Standing wall desk (plus plant wall)

I work from home, and I wanted to have a standing desk. I also wanted to be able to share the room with my wife, and I didn’t really need a large desk to set lots of papers on. I just needed a keyboard, and a monitor, and maybe a place to set a few things.

Ergotron Standing Desk

So I got this ergotron desk. Or I guess it’s not really even a desk, it’s just a thing to hold the monitor and keyboard. After spending six months of it I can confidently say that it is working well.

My one complaint to Ergotron was just in their mounting directions for taller people; I think I would have mounted it a few inches lower. In the directions it said if you’re taller that you should raise it a few inches beyond their standard recommended height. But I think the recommended height  (I can’t number what it is right now) was correct even though I’m 6’1″. The CPU holder is also not meant to hold a laptop, but I put in a book as a spacer and it works fine.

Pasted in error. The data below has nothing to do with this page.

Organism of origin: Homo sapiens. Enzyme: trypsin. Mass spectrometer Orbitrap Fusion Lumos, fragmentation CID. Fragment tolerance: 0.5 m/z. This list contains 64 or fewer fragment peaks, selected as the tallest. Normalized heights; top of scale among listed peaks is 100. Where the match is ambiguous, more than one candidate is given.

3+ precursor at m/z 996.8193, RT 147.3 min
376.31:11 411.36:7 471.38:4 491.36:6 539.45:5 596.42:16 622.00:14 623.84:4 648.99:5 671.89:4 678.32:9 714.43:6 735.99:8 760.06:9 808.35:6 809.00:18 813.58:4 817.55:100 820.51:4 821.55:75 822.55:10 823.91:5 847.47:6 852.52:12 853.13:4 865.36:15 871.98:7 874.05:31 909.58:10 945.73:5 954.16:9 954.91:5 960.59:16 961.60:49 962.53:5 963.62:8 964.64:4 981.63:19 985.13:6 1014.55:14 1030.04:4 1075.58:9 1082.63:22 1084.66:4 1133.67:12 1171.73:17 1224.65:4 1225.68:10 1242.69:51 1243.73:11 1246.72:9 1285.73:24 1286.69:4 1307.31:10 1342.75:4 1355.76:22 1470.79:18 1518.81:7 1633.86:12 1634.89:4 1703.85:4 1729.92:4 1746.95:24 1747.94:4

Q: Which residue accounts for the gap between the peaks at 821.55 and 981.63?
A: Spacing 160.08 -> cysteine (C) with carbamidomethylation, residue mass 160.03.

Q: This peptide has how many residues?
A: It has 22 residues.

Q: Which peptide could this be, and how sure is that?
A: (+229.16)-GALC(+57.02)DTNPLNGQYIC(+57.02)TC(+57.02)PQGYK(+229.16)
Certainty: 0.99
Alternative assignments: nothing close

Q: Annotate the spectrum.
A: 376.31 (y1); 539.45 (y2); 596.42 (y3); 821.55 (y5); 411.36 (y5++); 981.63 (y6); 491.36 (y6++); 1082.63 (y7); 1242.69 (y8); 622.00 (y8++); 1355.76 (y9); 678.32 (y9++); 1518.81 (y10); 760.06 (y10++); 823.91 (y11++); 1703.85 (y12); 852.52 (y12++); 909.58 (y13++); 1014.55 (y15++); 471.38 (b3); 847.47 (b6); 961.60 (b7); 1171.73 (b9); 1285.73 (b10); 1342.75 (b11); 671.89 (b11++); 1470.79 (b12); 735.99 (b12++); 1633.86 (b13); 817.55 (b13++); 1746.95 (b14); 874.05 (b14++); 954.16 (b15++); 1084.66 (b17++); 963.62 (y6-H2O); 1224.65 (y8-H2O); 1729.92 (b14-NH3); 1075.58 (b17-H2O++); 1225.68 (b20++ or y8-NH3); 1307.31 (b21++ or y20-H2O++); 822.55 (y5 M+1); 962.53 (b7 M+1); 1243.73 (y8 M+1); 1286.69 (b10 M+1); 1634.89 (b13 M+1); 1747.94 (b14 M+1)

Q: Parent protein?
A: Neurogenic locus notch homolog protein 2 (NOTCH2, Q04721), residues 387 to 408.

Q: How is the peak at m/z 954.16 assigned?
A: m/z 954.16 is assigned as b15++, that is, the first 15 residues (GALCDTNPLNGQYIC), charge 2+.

I ended up getting a drafting chair. initially that was because I mounted too high. But I might have gotten it anyway, it is nice to be sitting up higher so that I don’t have to raise and lower the screen as much when switching between sitting and standing.

The shelving and the self watering pots are all by IKEA.

Open German

I made an open source quiz/flashcard application for learning German vocabulary. You can see it here on the Play Store, or download it from F-Droid.

The word list is decent, but could use improvement. You can get a read-only version of it from this Google Sheet. If you want to change one or two words, it is probably easiest to email me those changes. If you want to do more, great! The app could use more useful sections and groupings of words, either using the existing word-set or adding more of your own. You may want to email me so I know what you are doing, just to coordinate if more than one person is working on it at once.